Peconic Bay Medical Center announced Friday that"/>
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Mar 27, 2015 1:06 PMPublication: The Southampton Press

Peconic Bay Medical Center To Join North Shore-LIJ

Apr 1, 2015 10:25 AM

After months of weighing its options, Peconic Bay Medical Center announced Friday that it will join the North Shore-Long Island Jewish Health System, a deal that aims to turn the Riverhead hospital into a regional hub for health care on the East End.

Although a date has not been set for when it would join the 19 other hospitals under the North Shore-LIJ umbrella, Peconic Bay announced that its board of directors had approved an agreement to become a full member of the health care system. Peconic Bay and North Shore-LIJ are still waiting for contractual approvals and government regulatory review to be completed before the deal is finalized, a process that is expected to take several months.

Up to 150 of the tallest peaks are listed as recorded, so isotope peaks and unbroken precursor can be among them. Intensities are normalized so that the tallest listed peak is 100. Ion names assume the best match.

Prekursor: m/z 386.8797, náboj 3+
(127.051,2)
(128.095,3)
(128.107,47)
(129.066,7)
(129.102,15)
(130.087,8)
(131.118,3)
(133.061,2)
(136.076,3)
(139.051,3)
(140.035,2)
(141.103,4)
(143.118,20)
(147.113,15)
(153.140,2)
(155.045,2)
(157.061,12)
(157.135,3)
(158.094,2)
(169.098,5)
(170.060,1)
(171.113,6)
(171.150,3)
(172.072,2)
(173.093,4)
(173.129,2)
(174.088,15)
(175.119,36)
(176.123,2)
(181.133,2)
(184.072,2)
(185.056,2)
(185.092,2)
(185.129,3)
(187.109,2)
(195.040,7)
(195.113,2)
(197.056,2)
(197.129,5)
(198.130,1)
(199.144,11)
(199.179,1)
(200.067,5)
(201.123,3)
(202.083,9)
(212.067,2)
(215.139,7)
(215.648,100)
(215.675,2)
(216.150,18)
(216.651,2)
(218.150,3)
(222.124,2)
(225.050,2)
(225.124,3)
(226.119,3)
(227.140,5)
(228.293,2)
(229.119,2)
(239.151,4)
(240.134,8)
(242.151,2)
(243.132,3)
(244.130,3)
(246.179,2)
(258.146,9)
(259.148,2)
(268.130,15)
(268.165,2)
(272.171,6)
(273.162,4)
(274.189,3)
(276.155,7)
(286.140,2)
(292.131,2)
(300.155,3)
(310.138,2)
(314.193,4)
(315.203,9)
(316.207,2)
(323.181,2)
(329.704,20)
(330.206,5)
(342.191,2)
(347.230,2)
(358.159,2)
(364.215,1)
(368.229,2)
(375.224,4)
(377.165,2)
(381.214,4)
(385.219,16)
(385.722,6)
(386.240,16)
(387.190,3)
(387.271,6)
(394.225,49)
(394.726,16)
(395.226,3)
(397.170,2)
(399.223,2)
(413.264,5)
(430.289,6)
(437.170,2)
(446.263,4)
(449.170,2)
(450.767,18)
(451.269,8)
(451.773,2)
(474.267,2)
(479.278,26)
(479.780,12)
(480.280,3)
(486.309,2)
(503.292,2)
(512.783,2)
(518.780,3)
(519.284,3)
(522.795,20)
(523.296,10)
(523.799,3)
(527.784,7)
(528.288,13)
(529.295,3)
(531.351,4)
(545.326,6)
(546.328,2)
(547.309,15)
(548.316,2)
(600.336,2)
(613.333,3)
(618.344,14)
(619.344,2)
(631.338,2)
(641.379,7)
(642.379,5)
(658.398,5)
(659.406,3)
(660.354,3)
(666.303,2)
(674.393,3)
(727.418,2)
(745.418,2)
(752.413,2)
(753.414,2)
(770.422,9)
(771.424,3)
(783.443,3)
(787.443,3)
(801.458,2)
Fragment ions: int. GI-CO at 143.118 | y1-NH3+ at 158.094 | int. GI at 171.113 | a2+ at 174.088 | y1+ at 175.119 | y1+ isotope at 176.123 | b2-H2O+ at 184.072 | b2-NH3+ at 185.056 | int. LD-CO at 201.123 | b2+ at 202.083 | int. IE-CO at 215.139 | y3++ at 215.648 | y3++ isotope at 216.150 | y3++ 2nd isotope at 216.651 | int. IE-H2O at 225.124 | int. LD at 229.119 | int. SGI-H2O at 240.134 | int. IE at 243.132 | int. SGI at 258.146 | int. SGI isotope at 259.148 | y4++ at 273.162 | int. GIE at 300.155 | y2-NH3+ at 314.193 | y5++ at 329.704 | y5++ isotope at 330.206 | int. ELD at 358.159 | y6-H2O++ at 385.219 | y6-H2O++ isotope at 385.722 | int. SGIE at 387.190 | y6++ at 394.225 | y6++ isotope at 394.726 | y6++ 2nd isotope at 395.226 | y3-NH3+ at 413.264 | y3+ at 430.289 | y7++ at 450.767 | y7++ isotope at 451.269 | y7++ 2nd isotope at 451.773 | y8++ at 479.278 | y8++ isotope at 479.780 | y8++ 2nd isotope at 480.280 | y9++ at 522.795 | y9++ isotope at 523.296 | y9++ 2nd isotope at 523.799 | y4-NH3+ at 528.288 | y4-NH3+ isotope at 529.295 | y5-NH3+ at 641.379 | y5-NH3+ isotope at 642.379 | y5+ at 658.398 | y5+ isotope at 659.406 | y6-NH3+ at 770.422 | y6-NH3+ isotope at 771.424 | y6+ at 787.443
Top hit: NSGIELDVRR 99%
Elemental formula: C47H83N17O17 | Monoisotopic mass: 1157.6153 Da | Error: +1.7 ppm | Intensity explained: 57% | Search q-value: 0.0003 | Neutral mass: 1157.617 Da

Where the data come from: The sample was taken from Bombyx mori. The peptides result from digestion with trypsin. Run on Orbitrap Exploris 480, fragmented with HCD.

No money will be exchanged in the merger, but North Shore-LIJ will provide Peconic Bay with additional resources and help it establish new programs to expand its coverage capacities, North Shore-LIJ spokesman Terry Lynam said.

Peconic Bay, a teaching hospital and nursing/rehabilitation center, boasts 200 beds and annually serves 7,000 inpatients, as well as 168,000 outpatients, according to a press release issued by the hospital. It has a $160 million operating budget this year, according to spokesman Demetrios Kadenas, and was affiliated with North Shore-LIJ from 2000 until 2006, when it teamed up with Stony Brook University Hospital—an affiliation that still holds today but, ultimately, will come to an end when the deal with North Shore-LIJ is finalized.